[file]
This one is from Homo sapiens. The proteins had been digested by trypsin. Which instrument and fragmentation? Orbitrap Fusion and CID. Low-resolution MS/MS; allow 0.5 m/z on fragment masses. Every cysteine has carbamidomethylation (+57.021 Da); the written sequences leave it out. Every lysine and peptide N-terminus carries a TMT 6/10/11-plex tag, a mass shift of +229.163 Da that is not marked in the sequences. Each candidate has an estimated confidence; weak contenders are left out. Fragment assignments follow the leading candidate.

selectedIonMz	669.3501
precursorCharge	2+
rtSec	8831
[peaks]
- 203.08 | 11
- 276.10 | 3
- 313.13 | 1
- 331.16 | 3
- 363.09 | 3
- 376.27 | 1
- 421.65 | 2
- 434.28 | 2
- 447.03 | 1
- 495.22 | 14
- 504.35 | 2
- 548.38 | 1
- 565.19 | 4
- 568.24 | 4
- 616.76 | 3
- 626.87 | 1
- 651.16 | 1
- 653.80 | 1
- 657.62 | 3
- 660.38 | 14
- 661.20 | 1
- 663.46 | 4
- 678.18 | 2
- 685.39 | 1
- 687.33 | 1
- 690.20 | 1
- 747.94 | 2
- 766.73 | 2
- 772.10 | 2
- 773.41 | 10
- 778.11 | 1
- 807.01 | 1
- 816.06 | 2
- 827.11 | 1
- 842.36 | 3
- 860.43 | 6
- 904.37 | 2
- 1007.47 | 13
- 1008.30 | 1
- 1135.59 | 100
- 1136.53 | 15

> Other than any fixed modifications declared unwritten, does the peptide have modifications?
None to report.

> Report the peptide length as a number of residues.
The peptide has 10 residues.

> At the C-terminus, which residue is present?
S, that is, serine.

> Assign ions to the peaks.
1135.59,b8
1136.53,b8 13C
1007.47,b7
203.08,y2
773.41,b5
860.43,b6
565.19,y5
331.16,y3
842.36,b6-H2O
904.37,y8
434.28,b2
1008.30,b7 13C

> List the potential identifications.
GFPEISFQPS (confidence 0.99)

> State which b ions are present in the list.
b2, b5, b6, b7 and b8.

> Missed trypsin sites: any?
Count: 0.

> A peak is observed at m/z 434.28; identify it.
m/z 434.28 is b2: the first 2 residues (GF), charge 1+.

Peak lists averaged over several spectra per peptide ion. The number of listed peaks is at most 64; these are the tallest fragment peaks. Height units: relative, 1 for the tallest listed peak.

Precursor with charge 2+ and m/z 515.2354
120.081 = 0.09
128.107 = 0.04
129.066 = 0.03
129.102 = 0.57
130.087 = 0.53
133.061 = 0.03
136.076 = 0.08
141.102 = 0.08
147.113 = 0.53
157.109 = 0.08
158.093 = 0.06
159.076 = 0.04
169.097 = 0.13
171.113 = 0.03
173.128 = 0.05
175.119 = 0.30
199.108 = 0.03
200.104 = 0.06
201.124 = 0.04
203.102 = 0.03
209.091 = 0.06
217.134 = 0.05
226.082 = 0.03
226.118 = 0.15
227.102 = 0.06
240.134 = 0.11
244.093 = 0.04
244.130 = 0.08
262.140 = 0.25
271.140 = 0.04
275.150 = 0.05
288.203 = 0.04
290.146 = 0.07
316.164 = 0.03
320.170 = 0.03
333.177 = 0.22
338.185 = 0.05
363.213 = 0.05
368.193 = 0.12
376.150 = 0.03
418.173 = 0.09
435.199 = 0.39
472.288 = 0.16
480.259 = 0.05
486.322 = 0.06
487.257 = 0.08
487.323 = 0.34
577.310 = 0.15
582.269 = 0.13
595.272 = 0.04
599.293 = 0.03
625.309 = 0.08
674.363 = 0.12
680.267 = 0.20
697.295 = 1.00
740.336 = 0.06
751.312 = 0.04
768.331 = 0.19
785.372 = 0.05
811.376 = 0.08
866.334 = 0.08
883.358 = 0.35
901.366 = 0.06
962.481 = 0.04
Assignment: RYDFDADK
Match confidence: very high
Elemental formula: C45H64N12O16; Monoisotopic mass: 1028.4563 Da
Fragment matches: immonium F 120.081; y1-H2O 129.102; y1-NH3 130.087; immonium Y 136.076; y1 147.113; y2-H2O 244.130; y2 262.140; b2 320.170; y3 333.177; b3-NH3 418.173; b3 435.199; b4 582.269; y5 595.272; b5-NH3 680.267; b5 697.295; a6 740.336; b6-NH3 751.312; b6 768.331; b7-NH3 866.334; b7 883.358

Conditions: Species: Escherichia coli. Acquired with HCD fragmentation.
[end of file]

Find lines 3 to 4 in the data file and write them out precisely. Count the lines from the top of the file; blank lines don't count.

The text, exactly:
precursorCharge	2+
rtSec	8831